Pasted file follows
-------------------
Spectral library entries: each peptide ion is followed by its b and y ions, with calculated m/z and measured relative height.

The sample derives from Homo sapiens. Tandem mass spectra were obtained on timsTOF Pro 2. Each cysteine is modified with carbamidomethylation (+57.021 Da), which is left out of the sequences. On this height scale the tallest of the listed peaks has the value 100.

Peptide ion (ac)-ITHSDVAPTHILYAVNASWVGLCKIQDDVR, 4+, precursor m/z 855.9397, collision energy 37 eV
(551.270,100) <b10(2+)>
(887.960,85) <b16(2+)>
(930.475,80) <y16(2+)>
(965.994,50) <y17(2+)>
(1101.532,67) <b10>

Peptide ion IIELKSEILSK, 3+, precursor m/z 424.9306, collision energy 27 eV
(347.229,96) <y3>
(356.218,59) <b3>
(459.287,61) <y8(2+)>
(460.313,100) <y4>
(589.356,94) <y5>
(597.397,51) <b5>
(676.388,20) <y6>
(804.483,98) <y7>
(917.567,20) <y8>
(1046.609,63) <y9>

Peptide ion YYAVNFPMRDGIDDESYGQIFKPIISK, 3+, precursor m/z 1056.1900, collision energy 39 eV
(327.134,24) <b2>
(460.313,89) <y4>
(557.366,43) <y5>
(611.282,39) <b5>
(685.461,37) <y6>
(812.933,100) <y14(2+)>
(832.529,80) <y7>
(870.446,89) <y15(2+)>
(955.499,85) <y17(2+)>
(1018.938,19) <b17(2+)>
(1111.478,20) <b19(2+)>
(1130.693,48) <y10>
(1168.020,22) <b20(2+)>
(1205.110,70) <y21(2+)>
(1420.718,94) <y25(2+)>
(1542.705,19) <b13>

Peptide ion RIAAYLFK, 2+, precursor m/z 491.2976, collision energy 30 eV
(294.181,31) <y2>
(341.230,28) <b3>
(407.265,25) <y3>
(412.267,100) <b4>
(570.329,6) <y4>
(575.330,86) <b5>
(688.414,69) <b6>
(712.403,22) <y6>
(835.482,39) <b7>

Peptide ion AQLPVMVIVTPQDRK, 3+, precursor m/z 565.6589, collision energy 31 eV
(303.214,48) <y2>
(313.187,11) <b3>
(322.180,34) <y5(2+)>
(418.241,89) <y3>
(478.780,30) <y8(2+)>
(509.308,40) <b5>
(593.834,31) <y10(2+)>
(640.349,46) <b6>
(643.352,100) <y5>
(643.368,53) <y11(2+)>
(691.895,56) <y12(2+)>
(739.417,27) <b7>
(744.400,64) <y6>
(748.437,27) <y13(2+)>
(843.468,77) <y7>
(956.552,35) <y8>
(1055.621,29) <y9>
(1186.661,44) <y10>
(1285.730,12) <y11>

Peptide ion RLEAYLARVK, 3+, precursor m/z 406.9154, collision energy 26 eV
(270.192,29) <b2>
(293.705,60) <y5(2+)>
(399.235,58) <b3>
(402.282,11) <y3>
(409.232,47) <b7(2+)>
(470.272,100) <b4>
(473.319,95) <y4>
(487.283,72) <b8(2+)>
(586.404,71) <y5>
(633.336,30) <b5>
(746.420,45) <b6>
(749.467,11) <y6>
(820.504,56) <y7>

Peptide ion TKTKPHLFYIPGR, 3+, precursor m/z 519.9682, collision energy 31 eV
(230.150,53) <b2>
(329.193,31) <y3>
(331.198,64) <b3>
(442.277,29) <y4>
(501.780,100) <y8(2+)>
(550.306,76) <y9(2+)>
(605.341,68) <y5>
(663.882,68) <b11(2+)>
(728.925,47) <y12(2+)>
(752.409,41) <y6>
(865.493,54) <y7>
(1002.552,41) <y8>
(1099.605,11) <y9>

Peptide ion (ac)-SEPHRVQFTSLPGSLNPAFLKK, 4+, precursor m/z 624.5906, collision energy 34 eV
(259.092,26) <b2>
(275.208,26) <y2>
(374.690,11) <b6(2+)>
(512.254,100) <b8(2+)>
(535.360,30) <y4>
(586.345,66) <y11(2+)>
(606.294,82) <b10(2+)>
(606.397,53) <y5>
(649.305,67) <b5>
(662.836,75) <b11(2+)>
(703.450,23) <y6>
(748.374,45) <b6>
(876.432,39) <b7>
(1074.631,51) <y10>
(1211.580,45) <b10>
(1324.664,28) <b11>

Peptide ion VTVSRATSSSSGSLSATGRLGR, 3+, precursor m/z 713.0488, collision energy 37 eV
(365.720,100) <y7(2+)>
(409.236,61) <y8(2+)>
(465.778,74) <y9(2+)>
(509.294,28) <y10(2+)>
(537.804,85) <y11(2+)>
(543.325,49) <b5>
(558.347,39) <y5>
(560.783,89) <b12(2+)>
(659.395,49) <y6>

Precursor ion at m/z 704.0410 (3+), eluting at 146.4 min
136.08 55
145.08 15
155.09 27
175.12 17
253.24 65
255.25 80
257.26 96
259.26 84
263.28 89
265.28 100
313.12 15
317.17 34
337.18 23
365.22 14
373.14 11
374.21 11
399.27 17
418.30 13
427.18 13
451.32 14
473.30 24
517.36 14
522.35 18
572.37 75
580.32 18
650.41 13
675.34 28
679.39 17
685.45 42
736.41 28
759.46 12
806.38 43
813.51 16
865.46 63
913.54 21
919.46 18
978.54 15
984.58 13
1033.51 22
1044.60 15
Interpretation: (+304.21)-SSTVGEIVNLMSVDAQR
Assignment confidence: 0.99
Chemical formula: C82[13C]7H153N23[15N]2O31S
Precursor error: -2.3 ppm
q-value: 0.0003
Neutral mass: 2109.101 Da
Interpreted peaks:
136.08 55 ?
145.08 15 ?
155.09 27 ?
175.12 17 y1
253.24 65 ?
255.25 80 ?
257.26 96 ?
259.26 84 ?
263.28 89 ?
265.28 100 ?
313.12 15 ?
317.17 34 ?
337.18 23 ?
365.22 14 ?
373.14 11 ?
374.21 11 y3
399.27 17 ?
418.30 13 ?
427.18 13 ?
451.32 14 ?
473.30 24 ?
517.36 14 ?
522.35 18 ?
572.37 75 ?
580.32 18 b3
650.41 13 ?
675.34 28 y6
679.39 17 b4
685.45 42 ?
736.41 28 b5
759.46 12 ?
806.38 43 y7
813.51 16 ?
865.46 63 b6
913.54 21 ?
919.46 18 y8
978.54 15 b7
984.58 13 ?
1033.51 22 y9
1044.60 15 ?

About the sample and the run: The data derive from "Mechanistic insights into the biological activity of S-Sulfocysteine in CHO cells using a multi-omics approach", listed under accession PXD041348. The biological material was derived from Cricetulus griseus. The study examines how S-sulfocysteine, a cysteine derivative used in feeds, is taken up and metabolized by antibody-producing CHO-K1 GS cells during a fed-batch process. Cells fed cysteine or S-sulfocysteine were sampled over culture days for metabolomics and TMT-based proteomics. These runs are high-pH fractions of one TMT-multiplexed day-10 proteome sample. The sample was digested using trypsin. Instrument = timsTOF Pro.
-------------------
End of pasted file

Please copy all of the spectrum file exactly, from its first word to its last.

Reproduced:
Spectral library entries: each peptide ion is followed by its b and y ions, with calculated m/z and measured relative height.

The sample derives from Homo sapiens. Tandem mass spectra were obtained on timsTOF Pro 2. Each cysteine is modified with carbamidomethylation (+57.021 Da), which is left out of the sequences. On this height scale the tallest of the listed peaks has the value 100.

Peptide ion (ac)-ITHSDVAPTHILYAVNASWVGLCKIQDDVR, 4+, precursor m/z 855.9397, collision energy 37 eV
(551.270,100) <b10(2+)>
(887.960,85) <b16(2+)>
(930.475,80) <y16(2+)>
(965.994,50) <y17(2+)>
(1101.532,67) <b10>

Peptide ion IIELKSEILSK, 3+, precursor m/z 424.9306, collision energy 27 eV
(347.229,96) <y3>
(356.218,59) <b3>
(459.287,61) <y8(2+)>
(460.313,100) <y4>
(589.356,94) <y5>
(597.397,51) <b5>
(676.388,20) <y6>
(804.483,98) <y7>
(917.567,20) <y8>
(1046.609,63) <y9>

Peptide ion YYAVNFPMRDGIDDESYGQIFKPIISK, 3+, precursor m/z 1056.1900, collision energy 39 eV
(327.134,24) <b2>
(460.313,89) <y4>
(557.366,43) <y5>
(611.282,39) <b5>
(685.461,37) <y6>
(812.933,100) <y14(2+)>
(832.529,80) <y7>
(870.446,89) <y15(2+)>
(955.499,85) <y17(2+)>
(1018.938,19) <b17(2+)>
(1111.478,20) <b19(2+)>
(1130.693,48) <y10>
(1168.020,22) <b20(2+)>
(1205.110,70) <y21(2+)>
(1420.718,94) <y25(2+)>
(1542.705,19) <b13>

Peptide ion RIAAYLFK, 2+, precursor m/z 491.2976, collision energy 30 eV
(294.181,31) <y2>
(341.230,28) <b3>
(407.265,25) <y3>
(412.267,100) <b4>
(570.329,6) <y4>
(575.330,86) <b5>
(688.414,69) <b6>
(712.403,22) <y6>
(835.482,39) <b7>

Peptide ion AQLPVMVIVTPQDRK, 3+, precursor m/z 565.6589, collision energy 31 eV
(303.214,48) <y2>
(313.187,11) <b3>
(322.180,34) <y5(2+)>
(418.241,89) <y3>
(478.780,30) <y8(2+)>
(509.308,40) <b5>
(593.834,31) <y10(2+)>
(640.349,46) <b6>
(643.352,100) <y5>
(643.368,53) <y11(2+)>
(691.895,56) <y12(2+)>
(739.417,27) <b7>
(744.400,64) <y6>
(748.437,27) <y13(2+)>
(843.468,77) <y7>
(956.552,35) <y8>
(1055.621,29) <y9>
(1186.661,44) <y10>
(1285.730,12) <y11>

Peptide ion RLEAYLARVK, 3+, precursor m/z 406.9154, collision energy 26 eV
(270.192,29) <b2>
(293.705,60) <y5(2+)>
(399.235,58) <b3>
(402.282,11) <y3>
(409.232,47) <b7(2+)>
(470.272,100) <b4>
(473.319,95) <y4>
(487.283,72) <b8(2+)>
(586.404,71) <y5>
(633.336,30) <b5>
(746.420,45) <b6>
(749.467,11) <y6>
(820.504,56) <y7>

Peptide ion TKTKPHLFYIPGR, 3+, precursor m/z 519.9682, collision energy 31 eV
(230.150,53) <b2>
(329.193,31) <y3>
(331.198,64) <b3>
(442.277,29) <y4>
(501.780,100) <y8(2+)>
(550.306,76) <y9(2+)>
(605.341,68) <y5>
(663.882,68) <b11(2+)>
(728.925,47) <y12(2+)>
(752.409,41) <y6>
(865.493,54) <y7>
(1002.552,41) <y8>
(1099.605,11) <y9>

Peptide ion (ac)-SEPHRVQFTSLPGSLNPAFLKK, 4+, precursor m/z 624.5906, collision energy 34 eV
(259.092,26) <b2>
(275.208,26) <y2>
(374.690,11) <b6(2+)>
(512.254,100) <b8(2+)>
(535.360,30) <y4>
(586.345,66) <y11(2+)>
(606.294,82) <b10(2+)>
(606.397,53) <y5>
(649.305,67) <b5>
(662.836,75) <b11(2+)>
(703.450,23) <y6>
(748.374,45) <b6>
(876.432,39) <b7>
(1074.631,51) <y10>
(1211.580,45) <b10>
(1324.664,28) <b11>

Peptide ion VTVSRATSSSSGSLSATGRLGR, 3+, precursor m/z 713.0488, collision energy 37 eV
(365.720,100) <y7(2+)>
(409.236,61) <y8(2+)>
(465.778,74) <y9(2+)>
(509.294,28) <y10(2+)>
(537.804,85) <y11(2+)>
(543.325,49) <b5>
(558.347,39) <y5>
(560.783,89) <b12(2+)>
(659.395,49) <y6>

Precursor ion at m/z 704.0410 (3+), eluting at 146.4 min
136.08 55
145.08 15
155.09 27
175.12 17
253.24 65
255.25 80
257.26 96
259.26 84
263.28 89
265.28 100
313.12 15
317.17 34
337.18 23
365.22 14
373.14 11
374.21 11
399.27 17
418.30 13
427.18 13
451.32 14
473.30 24
517.36 14
522.35 18
572.37 75
580.32 18
650.41 13
675.34 28
679.39 17
685.45 42
736.41 28
759.46 12
806.38 43
813.51 16
865.46 63
913.54 21
919.46 18
978.54 15
984.58 13
1033.51 22
1044.60 15
Interpretation: (+304.21)-SSTVGEIVNLMSVDAQR
Assignment confidence: 0.99
Chemical formula: C82[13C]7H153N23[15N]2O31S
Precursor error: -2.3 ppm
q-value: 0.0003
Neutral mass: 2109.101 Da
Interpreted peaks:
136.08 55 ?
145.08 15 ?
155.09 27 ?
175.12 17 y1
253.24 65 ?
255.25 80 ?
257.26 96 ?
259.26 84 ?
263.28 89 ?
265.28 100 ?
313.12 15 ?
317.17 34 ?
337.18 23 ?
365.22 14 ?
373.14 11 ?
374.21 11 y3
399.27 17 ?
418.30 13 ?
427.18 13 ?
451.32 14 ?
473.30 24 ?
517.36 14 ?
522.35 18 ?
572.37 75 ?
580.32 18 b3
650.41 13 ?
675.34 28 y6
679.39 17 b4
685.45 42 ?
736.41 28 b5
759.46 12 ?
806.38 43 y7
813.51 16 ?
865.46 63 b6
913.54 21 ?
919.46 18 y8
978.54 15 b7
984.58 13 ?
1033.51 22 y9
1044.60 15 ?

About the sample and the run: The data derive from "Mechanistic insights into the biological activity of S-Sulfocysteine in CHO cells using a multi-omics approach", listed under accession PXD041348. The biological material was derived from Cricetulus griseus. The study examines how S-sulfocysteine, a cysteine derivative used in feeds, is taken up and metabolized by antibody-producing CHO-K1 GS cells during a fed-batch process. Cells fed cysteine or S-sulfocysteine were sampled over culture days for metabolomics and TMT-based proteomics. These runs are high-pH fractions of one TMT-multiplexed day-10 proteome sample. The sample was digested using trypsin. Instrument = timsTOF Pro.